Reception, Year 1 and Year 6 are the right place to start…but 1st June is too soon for most schools.
The question of how and when to reopen schools in England isn’t an easy one. Inevitably, it’s descending into a rigid polarised debate between two factions. In one corner, there are right-wing politicians and their cheerleaders in the press, desperate to see children return to the classroom at the earliest opportunity and understandably eager to see the economy begin to recover. In the other corner, there’s a vocal group of teachers and headteachers, backed by their unions, equally understandably concerned about the safety implications.
Recent history is the enemy of healthy dialogue here. Conservative politicians and the British press rarely try to hide their disdain for teachers and, in turn, most teachers have learnt to mistrust the government. Parents, it seems are divided. Many are desperate to offload their children so they can get back to work while many others don’t think it’s worth the risk. A clear and logical national strategy is needed on a question where compromise seems all too difficult to reach.
The last few weeks have highlighted the sort of inconsistency that results from a lack of national coordination. Some children have received an impressive offer of remote learning, put together quickly and innovatively by their teachers. Many other children, we must acknowledge, haven’t. This isn’t always, or even usually, because schools have been unwilling- in many cases they simply lack the expertise or technological capability. Even for those children whose schools have been able to teach them in their own homes, there’s no comparison between this provision and what is possible in school.
In addition, of course, there’s the issue of supervision. Childcare isn’t (or at least shouldn’t be) the school system’s primary function but it is an essential secondary one. The economic cost of parents unable to work due to childcare commitments is real and the biggest victims of economic carnage always seem to be the poorest and most vulnerable. For all these reasons, everyone from Daily Mail headline writers to the leaders of the education unions would agree that schools need to return as soon as it is safe for them to do so. And here is the problem. How safe is safe enough?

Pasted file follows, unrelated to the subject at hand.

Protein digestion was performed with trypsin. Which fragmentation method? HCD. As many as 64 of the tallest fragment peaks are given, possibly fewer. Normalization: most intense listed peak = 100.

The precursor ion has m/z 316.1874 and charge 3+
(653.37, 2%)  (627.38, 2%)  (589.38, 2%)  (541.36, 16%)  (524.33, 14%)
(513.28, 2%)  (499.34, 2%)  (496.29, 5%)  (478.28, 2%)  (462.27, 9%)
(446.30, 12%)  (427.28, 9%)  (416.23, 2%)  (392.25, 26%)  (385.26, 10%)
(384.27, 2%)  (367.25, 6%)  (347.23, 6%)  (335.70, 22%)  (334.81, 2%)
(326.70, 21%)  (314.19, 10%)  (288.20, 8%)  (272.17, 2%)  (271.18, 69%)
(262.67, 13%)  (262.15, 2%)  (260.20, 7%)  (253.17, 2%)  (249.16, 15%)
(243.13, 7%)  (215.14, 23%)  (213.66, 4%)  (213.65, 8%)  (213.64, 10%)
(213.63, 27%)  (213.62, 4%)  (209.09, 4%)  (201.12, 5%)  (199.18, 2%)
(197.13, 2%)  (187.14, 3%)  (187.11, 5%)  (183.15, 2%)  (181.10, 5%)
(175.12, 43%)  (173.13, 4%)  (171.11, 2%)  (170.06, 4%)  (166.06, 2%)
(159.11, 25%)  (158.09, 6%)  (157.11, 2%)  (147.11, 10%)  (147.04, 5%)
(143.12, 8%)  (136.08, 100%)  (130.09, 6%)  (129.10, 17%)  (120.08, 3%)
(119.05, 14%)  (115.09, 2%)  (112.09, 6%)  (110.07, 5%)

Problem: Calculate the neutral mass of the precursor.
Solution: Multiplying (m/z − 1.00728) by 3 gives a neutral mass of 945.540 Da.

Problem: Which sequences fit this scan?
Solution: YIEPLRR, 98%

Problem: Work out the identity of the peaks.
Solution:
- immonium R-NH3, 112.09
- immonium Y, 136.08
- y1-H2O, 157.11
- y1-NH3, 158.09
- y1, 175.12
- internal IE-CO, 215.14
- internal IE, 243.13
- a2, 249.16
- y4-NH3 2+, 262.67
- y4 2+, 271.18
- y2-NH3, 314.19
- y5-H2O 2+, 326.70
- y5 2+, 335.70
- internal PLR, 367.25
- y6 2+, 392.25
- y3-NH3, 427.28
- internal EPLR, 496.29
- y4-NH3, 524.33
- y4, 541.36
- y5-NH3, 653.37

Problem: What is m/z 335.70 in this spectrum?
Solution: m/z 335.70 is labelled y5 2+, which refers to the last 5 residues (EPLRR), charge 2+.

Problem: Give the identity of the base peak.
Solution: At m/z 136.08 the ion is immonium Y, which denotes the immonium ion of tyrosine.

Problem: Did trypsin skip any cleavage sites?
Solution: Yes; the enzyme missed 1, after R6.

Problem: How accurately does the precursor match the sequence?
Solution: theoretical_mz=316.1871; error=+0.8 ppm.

Firstly, let’s clear a few things up on both sides of this debate. The risk posed by the Coronavirus to primary school children does not appear to be statistically significant enough to justify closing schools on that basis alone. That sounds callous and you might be convinced by the response: “one child being at risk is too many”. This sounds worthy but it’s sanctimonious nonsense. You can never protect the entire population of school children from contracting infections right across the country and that’s not a reasonable condition to place on the reopening of schools. The risk posed to children at school or anywhere else can never be 0% and it never has been- that’s why we have risk assessments.
However, before I get accused of siding with the Daily Mail, let me also stress that this is only part of the picture. We still don’t know enough about how the virus spreads between children, sometimes asymptomatically. It is therefore a reasonable assumption that all households sending their children to the same school, many of which will include elderly and vulnerable relatives, will be open to infection from one another.
I teach Year 6 and I don’t want my pupils’ primary school days to end at home in front of a computer screen. However, I also work in a well-resourced independent school and we are far better-equipped than most state primaries would be to keep our pupils spread out. I’m not even going to indulge the notion that most schools can practise proper social distancing with children in Reception and Year 1- of course they can’t.
For this reason, it doesn’t make sense to open schools until the virus is brought properly under control and new infections are close to zero. This is how some of our neighbours, such as Denmark, have managed to get children back to school. However, unlike the UK, Denmark contained its outbreak effectively in the early stages and we are not in the same place. It doesn’t seem realistic from the current numbers to think that new infections will be anywhere near to zero in England by 1st June.
I can see the logic in partially reopening schools a couple of weeks before the Summer holiday. It would give ministers, scientists and health professionals the chance to properly assess the effects of reopening schools during a short window after which they would close again for several weeks anyway. I also think the government have chosen the correct year groups to start with. Reception and Year 1 children are the hardest to reach remotely and vulnerable children in those year groups are probably most at risk. Transitions matter and giving Year 6 children the chance to say a proper goodbye to their primary school years is something I’ve always felt is tremendously important.
The government should abandon its ambition to fully re-open schools this side of the summer holiday. Many schools have staff members who are particularly vulnerable to the virus or live with people who are. Schools can only cater for a full complement of pupils if they can be fully-staffed. A far better plan for the government would be to focus all its energy on containing and controlling the virus during June. They can re-open schools for Reception, Year 1 and Year 6 when new infections are negligible, with a view to collecting data and aiming to reopen in full in September. If such a compromise could be reached, I’d encourage teachers and our unions to try and work with it.